Archive | February, 2017

Maintaining Our Distance from God

28 Feb

I know….we are used to thinking of it the other way around. We seek closeness to God – kirvah. But after taking a close look at the symbolic architectural artistry that adorned the centerpiece of the tabernacle – the holy ark – it seems that maybe there is such a thing as getting too close to God.

The cherubs shall spread their wings upward so that their wings shield the cover [of the ark]. The cherubs shall face one another, but their faces shall [also be inclined downward toward the cover.] Place the cover on top of the ark [after] you place into the ark the testimony that I will give you. I will commune with you there, speaking to you from above the ark-cover, from between the cherubs that are on the Ark of Testimony.  (Exodus 25:20-22)

We first meet the cherubim in the Torah as appointed guards, stationed at the path to Tree of Life (Gen. 3:24), preventing humankind from passing that way, preventing us from overstepping our limits, from embracing eternal life and losing perspective on the difference between ourselves and God. It is a strange epilogue to the creation story, isn’t it? I mean, it makes you wonder: Isn’t it ultimately up to God what happens? Can a person really just eat a ripe fruit from the right tree and then live forever, even if the all-powerful God does not will it so?

What is the actual message of that passage?

Here in Exodus, we meet them again.  But here the cherubim reappear in the form of man-made gold figurines, two figures with child-like faces, placed in such a way that they are on guard again;  but this time, rather than standing with swords brandished, they stretch out their wings and shelter the cover of the ark, the place from which the voice of God is meant to emanate.

Is there a connection?

I think so.

Pardon my candor, but seeking closeness to God is not always a good thing.  In fact, there seems to be a built -in concern that religious life will breed a form of familiarity that risks dethroning God, that risks making God into a friend, a buddy, a lover –  into a less-than-awesome presence in our lives.

For instance, I am not a steibelachphile* in the least.  While some find seeking God in the neighbor’s living room or basement as the ultimate in down-to-earth-making-prayer-meaningful, I am not one of those. A visit two weeks ago to the sanctuary of the Rodef Shalom synagogue in Pittsburgh gave me goosebumps….stepping into that high-ceiling work of architectural mastery that exudes majesty filled me with a sense of great humility before the King of Kings.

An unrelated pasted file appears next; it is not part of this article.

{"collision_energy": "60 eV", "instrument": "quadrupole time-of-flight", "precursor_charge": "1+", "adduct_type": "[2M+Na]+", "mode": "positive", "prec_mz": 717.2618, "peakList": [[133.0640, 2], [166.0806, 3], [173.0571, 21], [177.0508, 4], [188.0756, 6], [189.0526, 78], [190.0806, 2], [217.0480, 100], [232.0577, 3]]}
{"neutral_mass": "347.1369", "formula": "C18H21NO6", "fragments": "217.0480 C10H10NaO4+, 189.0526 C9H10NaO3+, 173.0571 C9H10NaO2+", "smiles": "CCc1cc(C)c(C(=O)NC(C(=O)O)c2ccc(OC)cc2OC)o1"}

I wonder if that is why the cherubim of Exodus, here in Parashat Terumah, in the first prototype of the Temple, are bent over and extending their wings to cover God’s seat on earth.  Maybe they are there stationed there to remind us to maintain our distance, to preserve the aura of awe and reverence at the place from which, we are taught, the voice of God will emanate.

This fits in very well with the description of the cherubim in Solomon’s Temple as well (1 Kings 6:23-28), which were ten cubits (approximately twenty two feet) high. They were gigantic in size and instead of facing each other they both faced the door, perhaps to intimidate people, frightening those who might come too close, protecting the majesty of God in the Temple specifically, and in the world in general. In point of fact, the image of wings above a king or even a god serving as protection was a popular image in the ancient Near East (see picture).

Our son Akiva will soon complete his army service in the IDF.  Of late, he served as a commander of new recruits.  It is well known that for the duration of boot camp, the commanders are to “maintain distance” from the newbies – not to be their friends, not to be their buddies.  It is critical that they do this in order to maintain order and discipline, and to indoctrinate the new soldiers into their new reality, where honor and discipline translate into saving lives.

I would suggest that maintaining distance from God is one way that we actually protect the image of God in our world today.

Refraining from claiming to know God’s will is another...but that is for another time.


*Latin for “Lover of close-knit small prayer groups”